Today, on Nigeria’s Independence Day, the Nigerian Community Western Cape (NCWC) held a press conference to interrogate some of the factors that led to the latest xenophobic attacks in parts of the country – which seemed to particularly target Nigerian nationals – in an attempt to challenge the negative perceptions of Nigerians and highlight the many legitimate contributions of Nigerians in SA.
According to Acting President of NCWC Mr. Cosmos Echie, “Our two nations – which together, contribute a significant portion of Africa’s Gross Domestic Product (GDP) – are too important to the continent, to ignore the impact the violence is having on inter-country relations. Nigeria and South Africa has a strong economic and political relationship, but for some reason this does not reflect in the lives and activities of the wider community of Nigerian professionals and entrepreneurs living here.”
The press conference was also an opportunity to share the NCWC’s optimism for the upcoming South Africa/Nigeria Bi-National Commission (BNC) and hopes that it will indeed help strengthen bilateral relations. The BNC takes place on Thursday 3 October in Pretoria and preparations between the two countries are well-underway. Nigerian President Muhammadu Buhari is also scheduled to be in the country to participate in the BNC.
Echie says, “While we acknowledge that there are some Nigerian nationals who may be involved in illegal activity, many more of us are not. We need South Africans to recognise what we are putting into this country, which we also call home. If we do not address the underlying reasons of the Afrophobia, the relationship between our two countries will always be at risk. We need to change the narrative, because the stereotyping of all Nigerian people as bad people, drug dealers and criminals is having far-reaching impacts.”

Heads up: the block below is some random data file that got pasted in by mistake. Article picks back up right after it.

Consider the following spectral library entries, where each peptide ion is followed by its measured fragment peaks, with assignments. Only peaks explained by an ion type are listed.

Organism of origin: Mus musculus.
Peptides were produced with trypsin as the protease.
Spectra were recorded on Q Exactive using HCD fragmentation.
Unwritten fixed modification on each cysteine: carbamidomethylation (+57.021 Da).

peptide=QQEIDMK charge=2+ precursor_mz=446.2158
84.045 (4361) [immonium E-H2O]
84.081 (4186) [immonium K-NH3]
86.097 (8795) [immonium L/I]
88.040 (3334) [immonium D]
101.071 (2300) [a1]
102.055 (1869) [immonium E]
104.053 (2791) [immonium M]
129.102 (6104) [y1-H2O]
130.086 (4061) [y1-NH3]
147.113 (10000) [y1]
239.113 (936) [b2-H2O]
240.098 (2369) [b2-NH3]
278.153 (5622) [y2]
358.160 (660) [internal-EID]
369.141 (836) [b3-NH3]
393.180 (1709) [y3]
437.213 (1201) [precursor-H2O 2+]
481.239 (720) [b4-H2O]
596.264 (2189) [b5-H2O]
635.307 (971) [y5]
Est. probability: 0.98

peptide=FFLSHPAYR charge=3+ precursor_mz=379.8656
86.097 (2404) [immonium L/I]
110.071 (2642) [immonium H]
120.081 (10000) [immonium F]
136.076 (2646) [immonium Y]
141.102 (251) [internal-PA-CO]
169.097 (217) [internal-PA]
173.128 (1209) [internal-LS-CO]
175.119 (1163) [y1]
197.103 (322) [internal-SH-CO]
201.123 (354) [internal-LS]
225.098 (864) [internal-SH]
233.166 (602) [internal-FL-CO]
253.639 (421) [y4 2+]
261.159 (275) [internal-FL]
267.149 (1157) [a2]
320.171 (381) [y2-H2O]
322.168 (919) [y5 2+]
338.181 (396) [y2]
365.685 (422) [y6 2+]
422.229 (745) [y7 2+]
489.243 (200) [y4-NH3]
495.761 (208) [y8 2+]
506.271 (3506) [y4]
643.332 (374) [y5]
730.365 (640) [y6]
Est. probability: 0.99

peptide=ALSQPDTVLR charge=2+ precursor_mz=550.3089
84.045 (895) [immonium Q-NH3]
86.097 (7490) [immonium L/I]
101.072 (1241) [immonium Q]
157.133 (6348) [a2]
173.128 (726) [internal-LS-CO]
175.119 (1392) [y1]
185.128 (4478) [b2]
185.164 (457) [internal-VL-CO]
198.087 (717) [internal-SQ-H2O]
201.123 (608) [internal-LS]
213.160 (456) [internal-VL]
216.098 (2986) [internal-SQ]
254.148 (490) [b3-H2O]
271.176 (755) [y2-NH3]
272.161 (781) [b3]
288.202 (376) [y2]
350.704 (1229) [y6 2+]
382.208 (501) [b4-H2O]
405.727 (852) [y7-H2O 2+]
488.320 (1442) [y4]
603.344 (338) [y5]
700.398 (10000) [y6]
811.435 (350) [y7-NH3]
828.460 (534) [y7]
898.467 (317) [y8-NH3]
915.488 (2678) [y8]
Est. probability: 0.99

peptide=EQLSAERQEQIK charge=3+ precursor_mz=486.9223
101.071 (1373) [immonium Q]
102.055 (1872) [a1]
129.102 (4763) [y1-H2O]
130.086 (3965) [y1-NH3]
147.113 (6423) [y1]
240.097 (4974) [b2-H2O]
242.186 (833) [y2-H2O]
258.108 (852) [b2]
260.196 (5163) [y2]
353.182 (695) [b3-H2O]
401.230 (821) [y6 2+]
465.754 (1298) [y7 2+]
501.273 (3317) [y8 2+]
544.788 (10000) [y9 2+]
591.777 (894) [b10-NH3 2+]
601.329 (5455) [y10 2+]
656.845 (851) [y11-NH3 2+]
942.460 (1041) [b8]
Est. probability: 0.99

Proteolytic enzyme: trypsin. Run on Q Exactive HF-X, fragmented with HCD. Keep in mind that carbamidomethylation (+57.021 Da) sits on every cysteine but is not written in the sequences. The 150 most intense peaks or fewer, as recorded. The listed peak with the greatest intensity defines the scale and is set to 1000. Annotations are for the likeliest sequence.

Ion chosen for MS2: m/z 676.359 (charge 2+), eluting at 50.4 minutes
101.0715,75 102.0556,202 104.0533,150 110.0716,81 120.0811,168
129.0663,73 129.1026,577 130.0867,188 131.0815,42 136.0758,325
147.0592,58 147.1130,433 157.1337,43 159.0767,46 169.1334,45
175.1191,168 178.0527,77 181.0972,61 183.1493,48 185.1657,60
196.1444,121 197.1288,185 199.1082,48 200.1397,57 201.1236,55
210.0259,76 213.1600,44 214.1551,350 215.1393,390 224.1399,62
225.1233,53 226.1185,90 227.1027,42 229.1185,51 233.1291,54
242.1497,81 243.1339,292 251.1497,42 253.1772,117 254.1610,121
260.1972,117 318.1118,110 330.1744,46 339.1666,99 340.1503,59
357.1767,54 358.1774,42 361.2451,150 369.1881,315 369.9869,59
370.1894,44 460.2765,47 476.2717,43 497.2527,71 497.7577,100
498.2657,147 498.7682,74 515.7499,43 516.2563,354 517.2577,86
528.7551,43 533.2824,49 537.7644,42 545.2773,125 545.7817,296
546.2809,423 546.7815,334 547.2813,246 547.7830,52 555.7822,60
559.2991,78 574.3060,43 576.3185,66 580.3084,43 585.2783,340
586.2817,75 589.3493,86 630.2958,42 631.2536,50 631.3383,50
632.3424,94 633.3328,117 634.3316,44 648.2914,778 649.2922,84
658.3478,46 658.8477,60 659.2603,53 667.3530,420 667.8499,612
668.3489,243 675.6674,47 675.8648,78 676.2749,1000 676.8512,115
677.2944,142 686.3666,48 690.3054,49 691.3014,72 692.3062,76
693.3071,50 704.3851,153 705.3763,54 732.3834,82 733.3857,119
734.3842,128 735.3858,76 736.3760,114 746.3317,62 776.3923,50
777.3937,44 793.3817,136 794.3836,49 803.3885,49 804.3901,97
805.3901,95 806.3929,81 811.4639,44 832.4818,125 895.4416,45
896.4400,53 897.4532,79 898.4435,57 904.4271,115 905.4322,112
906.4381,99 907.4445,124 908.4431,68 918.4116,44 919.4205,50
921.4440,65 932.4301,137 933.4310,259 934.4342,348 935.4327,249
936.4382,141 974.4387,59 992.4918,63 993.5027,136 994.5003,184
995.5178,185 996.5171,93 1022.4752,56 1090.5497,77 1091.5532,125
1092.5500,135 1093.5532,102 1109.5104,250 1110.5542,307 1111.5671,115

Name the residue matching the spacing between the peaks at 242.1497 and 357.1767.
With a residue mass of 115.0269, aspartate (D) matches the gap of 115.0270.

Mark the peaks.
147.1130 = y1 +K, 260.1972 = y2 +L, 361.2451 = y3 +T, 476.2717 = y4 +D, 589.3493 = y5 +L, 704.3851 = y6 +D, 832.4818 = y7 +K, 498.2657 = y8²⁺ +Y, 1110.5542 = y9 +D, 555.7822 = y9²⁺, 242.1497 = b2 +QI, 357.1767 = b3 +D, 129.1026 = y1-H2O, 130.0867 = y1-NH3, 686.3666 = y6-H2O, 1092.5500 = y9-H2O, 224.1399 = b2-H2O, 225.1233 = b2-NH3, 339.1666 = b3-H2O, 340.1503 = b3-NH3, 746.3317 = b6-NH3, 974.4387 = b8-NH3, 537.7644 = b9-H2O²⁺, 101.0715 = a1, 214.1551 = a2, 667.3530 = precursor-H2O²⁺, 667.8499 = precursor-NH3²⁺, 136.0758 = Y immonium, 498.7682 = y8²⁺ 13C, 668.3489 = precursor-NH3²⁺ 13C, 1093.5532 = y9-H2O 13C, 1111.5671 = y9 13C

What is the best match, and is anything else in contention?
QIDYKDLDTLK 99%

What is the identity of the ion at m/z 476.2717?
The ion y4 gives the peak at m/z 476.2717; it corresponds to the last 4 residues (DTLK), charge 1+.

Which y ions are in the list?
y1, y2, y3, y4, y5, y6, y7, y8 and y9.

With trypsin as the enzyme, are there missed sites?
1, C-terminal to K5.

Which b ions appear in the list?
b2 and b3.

According to Echie, the latest spate of xenophobic violence that erupted in August 2019, was largely the result of a rumour which claimed that a South African taxi driver was killed by a Nigerian drug dealer. This was later confirmed to be false. But, it was too late for the many Nigerian-owned businesses in Pretoria and Johannesburg that were the most affected in these attacks.
“In the heat of the crises, we also found that some very respectable statesmen and women, made statements that supported the dominant narrative which demonises all Nigerians. This was irresponsible and must be avoided in future. We need the country’s leaders, at all levels of government, to consider the negative impact their inflammatory public statements has on the overall morale of the country.”
The NCWC acknowledges that South Africa has its own challenges and its primary responsibility should be to its millions of citizens, especially those who are still struggling with poverty, a lack of access to jobs and basic services.
“We understand the frustration and concern amongst our black South African brothers and sisters. It is clear that the greatest proportion of resources and means of production of this country have neither been fairly nor judiciously distributed, to truly address the legacies of apartheid. This inability to spread the country’s wealth and resources, to more-fully include the formerly oppressed people of SA, is having a ripple-effect. Africans, living here legally and according to the law, have become the scapegoats.”
“While we are optimistic about the BNC, we are concerned that the many bilateral trade agreements that already exist between the two countries, have done little to uplift small businesses or recognise the activities of Nigerian professionals. Furthermore, despite these numerous agreements, it appears very little is done to promote social cohesion and harmony. These last attacks almost had an irreparable effect on the relationship between Nigeria and South Africa.”
The NCWC strongly believes that a more comprehensive approach is needed. The group suggests involving South Africa’s government departments like Department of Arts and Culture, in addressing the Afrophobia/xenophobic violence in South Africa. “There needs to be more programmes and projects that will actively bring our community closer to the indigenous peoples of South Africa. Through the expression of culture and art, we will be better able to understand each other.”
The NCWC calls on other SA government departments – such as Home Affairs, Small & Medium Scale Enterprises and Economic Development – to also urgently consider the economic and employment contributions made by small- and medium-scale businesses that are owned and run by African migrants.